Figure 1. (Adapted from figure 1 of our publication). The gravitational wave event GW151226 as observed by the twin Advanced LIGO instruments: LIGO Hanford (left) and LIGO Livingston (right). The images show the data recorded by the detectors during the last second before merger as the signal varies as a function of time (in seconds) and frequency (in Hertz or the number of wave cycles per second). To be certain that a real gravitational wave has been observed, we compare the data from the detectors against a pre-defined set of models for merging binaries. This allows us to find gravitational wave signals which are buried deep in the noise from the instruments and nearly impossible to find by eye. The animation shows the detector data with and without removing the best-matching model gravitational-wave signal, making it much easier to identify. The signal can be seen sweeping up in frequency as the two black holes spiral together. This signal is much more difficult to spot by eye than the first detection GW150914!

Figure 1. (Adapted from figure 1 of our publication). The gravitational wave event GW151226 as observed by the twin Advanced LIGO instruments: LIGO Hanford (left) and LIGO Livingston (right). The images show the data recorded by the detectors during the last second before merger as the signal varies as a function of time (in seconds) and frequency (in Hertz or the number of wave cycles per second). To be certain that a real gravitational wave has been observed, we compare the data from the detectors against a pre-defined set of models for merging binaries. This allows us to find gravitational wave signals which are buried deep in the noise from the instruments and nearly impossible to find by eye. The animation shows the detector data with and without removing the best-matching model gravitational-wave signal, making it much easier to identify. The signal can be seen sweeping up in frequency as the two black holes spiral together. This signal is much more difficult to spot by eye than the first detection GW150914!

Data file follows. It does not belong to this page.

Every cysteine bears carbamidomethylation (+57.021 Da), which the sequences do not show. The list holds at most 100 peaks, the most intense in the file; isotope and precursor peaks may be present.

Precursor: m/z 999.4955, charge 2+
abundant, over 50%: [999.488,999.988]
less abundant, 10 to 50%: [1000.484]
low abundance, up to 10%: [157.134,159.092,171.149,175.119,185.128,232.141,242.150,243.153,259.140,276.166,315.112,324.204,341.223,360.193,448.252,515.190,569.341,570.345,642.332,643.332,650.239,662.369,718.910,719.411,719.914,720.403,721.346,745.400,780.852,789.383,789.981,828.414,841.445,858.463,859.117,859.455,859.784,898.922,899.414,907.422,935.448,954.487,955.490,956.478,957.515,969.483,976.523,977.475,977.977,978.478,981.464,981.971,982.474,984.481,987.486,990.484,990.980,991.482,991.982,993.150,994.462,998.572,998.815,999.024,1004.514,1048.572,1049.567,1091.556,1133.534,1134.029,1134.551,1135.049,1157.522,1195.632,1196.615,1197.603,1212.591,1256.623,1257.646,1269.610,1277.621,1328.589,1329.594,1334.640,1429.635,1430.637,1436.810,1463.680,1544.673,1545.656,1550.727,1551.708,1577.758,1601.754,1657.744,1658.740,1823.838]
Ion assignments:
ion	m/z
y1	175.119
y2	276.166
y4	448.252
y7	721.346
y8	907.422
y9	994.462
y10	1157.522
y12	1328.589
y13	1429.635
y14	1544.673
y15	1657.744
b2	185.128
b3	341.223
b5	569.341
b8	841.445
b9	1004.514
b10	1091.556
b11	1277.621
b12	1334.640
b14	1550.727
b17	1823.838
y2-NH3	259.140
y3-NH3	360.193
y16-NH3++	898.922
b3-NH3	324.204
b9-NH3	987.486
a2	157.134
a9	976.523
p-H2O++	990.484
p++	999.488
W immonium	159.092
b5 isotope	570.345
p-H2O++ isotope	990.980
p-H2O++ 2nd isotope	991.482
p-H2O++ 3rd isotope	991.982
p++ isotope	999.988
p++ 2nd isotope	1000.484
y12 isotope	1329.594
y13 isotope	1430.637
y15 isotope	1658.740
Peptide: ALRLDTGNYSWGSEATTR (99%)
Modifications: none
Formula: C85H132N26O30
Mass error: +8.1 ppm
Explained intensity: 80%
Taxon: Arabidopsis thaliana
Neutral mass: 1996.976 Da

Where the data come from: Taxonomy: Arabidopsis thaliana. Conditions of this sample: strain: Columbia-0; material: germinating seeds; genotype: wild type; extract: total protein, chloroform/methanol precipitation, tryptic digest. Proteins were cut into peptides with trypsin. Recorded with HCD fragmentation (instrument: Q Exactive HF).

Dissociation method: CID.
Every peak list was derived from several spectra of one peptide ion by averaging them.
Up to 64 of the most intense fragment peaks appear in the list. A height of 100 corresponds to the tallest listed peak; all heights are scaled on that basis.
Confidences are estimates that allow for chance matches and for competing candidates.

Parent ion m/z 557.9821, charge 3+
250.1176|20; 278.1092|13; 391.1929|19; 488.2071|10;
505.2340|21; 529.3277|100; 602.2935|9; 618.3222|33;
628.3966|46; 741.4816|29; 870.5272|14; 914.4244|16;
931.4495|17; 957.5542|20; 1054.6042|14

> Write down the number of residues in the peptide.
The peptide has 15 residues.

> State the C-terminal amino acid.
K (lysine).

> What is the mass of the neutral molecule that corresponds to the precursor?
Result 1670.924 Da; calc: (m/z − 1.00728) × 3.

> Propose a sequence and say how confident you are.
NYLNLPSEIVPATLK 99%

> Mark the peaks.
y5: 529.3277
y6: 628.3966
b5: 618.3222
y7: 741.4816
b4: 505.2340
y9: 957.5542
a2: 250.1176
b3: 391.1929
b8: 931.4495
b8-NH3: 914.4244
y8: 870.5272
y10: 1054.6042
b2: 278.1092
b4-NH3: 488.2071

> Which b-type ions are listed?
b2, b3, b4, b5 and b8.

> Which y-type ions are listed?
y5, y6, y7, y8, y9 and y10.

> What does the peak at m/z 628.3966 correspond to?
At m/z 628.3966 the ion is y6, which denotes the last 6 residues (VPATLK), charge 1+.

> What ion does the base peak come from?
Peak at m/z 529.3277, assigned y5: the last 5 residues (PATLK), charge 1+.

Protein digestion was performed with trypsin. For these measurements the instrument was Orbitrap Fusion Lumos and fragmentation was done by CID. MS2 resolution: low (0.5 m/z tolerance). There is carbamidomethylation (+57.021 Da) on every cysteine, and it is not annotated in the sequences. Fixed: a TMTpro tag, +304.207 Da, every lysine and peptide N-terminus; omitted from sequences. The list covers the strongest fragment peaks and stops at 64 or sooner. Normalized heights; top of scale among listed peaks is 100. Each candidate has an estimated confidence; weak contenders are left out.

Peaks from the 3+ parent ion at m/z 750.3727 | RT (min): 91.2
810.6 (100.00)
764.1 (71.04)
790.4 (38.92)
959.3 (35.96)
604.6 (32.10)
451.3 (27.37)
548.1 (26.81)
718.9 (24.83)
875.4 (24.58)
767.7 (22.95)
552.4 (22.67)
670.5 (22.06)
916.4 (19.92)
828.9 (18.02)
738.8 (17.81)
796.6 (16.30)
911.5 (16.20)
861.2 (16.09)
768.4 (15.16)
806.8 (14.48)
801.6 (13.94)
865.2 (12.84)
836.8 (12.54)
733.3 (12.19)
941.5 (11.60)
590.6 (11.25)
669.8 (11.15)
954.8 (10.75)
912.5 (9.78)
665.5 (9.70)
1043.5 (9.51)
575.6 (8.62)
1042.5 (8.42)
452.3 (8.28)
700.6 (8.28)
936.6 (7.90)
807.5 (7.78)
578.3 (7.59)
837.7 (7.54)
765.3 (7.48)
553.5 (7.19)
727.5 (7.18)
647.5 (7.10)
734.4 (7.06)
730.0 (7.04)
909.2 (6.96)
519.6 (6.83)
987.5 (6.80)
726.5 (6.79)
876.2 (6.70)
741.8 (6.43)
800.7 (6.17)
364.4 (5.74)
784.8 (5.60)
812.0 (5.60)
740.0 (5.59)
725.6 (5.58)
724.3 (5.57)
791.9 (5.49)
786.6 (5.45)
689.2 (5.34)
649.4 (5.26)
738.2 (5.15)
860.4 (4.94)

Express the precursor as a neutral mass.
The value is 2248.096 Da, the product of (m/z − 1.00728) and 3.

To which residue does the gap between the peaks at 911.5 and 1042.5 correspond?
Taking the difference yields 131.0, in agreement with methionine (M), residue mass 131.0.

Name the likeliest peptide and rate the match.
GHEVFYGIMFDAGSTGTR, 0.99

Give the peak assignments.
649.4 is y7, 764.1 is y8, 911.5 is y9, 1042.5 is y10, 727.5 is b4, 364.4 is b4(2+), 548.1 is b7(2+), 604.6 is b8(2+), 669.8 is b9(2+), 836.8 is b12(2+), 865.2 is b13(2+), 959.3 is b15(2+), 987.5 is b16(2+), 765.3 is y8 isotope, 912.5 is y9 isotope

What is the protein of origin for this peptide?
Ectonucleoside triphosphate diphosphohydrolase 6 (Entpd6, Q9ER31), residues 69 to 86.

A few months after the first detection of gravitational waves from the black hole merger event GW150914, the Laser Interferometer Gravitational-Wave Observatory (LIGO) has made another observation of gravitational waves from the collision and merger of a pair of black holes. This signal, called GW151226, arrived at the LIGO detectors on 26 December 2015 at 03:38:53 UTC.

The signal, which came from a distance of around 1.4 billion light-years, was an example of a compact binary coalescence, when two extremely dense objects merge. Binary systems like this are one of many sources of gravitational waves for which the LIGO detectors are searching. Gravitational waves are ripples in space-time itself and carry energy away from such a binary system, causing the two objects to spiral towards each other as they orbit. This inspiral brings the objects closer and closer together until they merge. The gravitational waves produced by the binary stretch and squash space-time as they spread out through the universe. It is this stretching and squashing that can be detected by observatories like Advanced LIGO, and used to reveal information about the sources which created the gravitational waves.

GW151226 is the second definitive observation of a merging binary black hole system detected by the LIGO Scientific Collaboration and Virgo Collaboration. Together with GW150914, this event marks the beginning of gravitational-wave astronomy as a revolutionary new means to explore the frontiers of our Universe….

Read more at: http://www.ligo.org/science/Publication-GW151226/index.php#sthash.GM0EB4ib.dpuf>